Page:Popular Science Monthly Volume 31.djvu/207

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grasping a writhing serpent with his hands. The head of the serpent is under the Northern Crown, and its tail ends over the star-gemmed region that we have just described, called "Sobieski's Shield." Ophiuchus stands, as figured in Flamsteed's "Atlas," upon the back of the Scorpion, holding the serpent with one hand below the neck, this hand being indicated by the pair of stars marked Epsilon (ε) and Delta (δ), and with the other near the tail. The stars Tau (τ) and Nu (ν) indicate

PSM V31 D207 Ophiuchus and serpens.jpg
Ophiuchus and Serpens.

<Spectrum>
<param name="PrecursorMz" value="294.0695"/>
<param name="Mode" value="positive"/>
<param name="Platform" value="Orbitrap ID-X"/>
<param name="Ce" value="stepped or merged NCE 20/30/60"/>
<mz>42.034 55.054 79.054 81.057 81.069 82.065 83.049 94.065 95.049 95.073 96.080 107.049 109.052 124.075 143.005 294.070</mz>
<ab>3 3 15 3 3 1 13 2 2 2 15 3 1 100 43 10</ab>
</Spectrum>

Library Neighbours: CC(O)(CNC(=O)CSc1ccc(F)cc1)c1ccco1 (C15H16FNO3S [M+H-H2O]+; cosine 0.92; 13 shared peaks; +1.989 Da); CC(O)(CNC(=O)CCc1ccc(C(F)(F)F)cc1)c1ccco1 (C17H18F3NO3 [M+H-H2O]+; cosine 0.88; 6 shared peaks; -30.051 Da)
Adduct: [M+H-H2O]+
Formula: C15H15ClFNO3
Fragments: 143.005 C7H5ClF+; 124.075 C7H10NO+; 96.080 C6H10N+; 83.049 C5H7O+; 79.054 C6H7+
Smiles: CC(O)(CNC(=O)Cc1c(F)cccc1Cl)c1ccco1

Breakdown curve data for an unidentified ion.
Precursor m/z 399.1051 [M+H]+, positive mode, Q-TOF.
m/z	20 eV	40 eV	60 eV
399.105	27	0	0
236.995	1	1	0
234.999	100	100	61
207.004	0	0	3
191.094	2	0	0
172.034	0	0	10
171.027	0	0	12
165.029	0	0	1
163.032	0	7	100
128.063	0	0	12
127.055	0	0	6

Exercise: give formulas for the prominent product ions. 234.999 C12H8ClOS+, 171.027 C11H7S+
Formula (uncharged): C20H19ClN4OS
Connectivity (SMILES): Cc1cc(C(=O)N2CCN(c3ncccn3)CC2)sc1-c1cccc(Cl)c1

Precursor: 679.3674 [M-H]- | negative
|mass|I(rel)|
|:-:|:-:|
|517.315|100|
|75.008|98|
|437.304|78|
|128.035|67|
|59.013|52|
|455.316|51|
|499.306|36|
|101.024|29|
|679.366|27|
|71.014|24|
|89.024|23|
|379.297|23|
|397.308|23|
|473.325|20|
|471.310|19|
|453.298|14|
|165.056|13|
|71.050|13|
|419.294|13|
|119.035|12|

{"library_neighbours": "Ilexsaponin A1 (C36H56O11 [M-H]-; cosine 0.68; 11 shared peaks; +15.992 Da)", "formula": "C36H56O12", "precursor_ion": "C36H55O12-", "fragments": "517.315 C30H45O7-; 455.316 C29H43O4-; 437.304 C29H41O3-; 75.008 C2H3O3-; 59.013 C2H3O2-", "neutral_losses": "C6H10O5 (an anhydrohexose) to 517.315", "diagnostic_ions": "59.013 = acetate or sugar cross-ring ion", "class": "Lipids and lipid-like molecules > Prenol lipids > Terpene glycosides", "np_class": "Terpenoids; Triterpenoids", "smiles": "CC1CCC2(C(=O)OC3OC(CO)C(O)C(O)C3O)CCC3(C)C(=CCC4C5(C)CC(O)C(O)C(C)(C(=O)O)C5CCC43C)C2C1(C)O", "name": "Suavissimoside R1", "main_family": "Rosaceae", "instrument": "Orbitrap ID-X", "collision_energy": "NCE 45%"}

the second hand. The giant's face is toward the observer, and the star Alpha (α), also called Ras Alhague, shines in his forehead, while Beta (β) and Gamma (γ) mark his right shoulder. Ophiuchus has been held to represent the famous physician Æsculapius. One may well repress the tendency to smile at these fanciful legends when he reflects upon their antiquity. There is no doubt that this double constellation is at least three thousand years old—that is to say, for thirty centuries the imagination of men has continued to shape these stars into the figures of a gigantic man struggling with a huge serpent. If it possesses no other interest, then it at least has that which attaches to all things ancient. Like many other of the constellations it has proved longer-lived than the mightiest nations. While Greece flour-